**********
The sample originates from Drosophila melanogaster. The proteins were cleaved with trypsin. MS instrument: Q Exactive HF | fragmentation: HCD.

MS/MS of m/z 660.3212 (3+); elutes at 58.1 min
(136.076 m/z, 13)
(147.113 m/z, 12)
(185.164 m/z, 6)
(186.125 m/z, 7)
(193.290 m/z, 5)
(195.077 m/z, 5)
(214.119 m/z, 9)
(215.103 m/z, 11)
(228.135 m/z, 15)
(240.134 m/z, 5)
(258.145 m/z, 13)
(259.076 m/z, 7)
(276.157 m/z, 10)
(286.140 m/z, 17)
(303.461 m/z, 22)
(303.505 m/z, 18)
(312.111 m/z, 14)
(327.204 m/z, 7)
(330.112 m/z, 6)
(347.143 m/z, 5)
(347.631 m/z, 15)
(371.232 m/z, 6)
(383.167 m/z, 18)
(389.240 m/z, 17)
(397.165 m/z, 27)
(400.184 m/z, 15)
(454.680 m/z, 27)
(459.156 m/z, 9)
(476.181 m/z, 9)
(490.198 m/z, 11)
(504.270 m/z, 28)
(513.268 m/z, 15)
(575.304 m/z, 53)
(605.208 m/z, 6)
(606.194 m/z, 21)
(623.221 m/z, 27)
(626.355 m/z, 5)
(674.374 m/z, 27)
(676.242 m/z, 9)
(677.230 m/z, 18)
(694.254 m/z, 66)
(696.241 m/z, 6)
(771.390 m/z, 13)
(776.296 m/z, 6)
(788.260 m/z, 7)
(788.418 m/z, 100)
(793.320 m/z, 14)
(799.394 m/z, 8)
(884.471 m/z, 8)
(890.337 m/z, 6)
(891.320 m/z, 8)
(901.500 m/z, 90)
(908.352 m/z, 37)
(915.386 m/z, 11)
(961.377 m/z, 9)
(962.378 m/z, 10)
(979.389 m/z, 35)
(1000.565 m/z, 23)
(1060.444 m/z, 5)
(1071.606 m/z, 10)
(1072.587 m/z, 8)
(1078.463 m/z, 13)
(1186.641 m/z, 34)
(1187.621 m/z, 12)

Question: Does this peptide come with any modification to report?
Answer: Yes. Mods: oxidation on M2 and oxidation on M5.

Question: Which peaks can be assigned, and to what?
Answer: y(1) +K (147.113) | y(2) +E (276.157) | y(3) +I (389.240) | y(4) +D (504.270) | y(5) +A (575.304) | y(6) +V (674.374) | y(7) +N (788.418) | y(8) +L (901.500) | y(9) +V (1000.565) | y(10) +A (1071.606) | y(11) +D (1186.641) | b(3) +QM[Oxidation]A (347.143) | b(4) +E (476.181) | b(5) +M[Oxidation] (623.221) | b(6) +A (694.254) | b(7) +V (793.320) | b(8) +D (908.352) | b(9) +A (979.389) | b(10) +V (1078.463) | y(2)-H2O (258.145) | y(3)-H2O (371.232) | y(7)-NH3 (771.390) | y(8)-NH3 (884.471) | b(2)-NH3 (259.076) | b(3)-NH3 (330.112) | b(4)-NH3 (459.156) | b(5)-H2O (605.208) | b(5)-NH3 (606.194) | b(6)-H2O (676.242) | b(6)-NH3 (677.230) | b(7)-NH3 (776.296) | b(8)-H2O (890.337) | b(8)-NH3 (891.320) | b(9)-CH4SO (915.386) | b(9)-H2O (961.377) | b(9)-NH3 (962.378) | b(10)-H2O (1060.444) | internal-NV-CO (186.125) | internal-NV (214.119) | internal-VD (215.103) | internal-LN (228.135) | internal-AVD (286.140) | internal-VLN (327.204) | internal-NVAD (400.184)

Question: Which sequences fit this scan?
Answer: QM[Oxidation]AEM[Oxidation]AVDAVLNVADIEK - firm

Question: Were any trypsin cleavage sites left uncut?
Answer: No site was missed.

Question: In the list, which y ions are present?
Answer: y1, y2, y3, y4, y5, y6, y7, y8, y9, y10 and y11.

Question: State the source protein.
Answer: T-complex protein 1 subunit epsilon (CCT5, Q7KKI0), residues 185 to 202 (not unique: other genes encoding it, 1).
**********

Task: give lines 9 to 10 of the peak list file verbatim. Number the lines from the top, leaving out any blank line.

(214.119 m/z, 9)
(215.103 m/z, 11)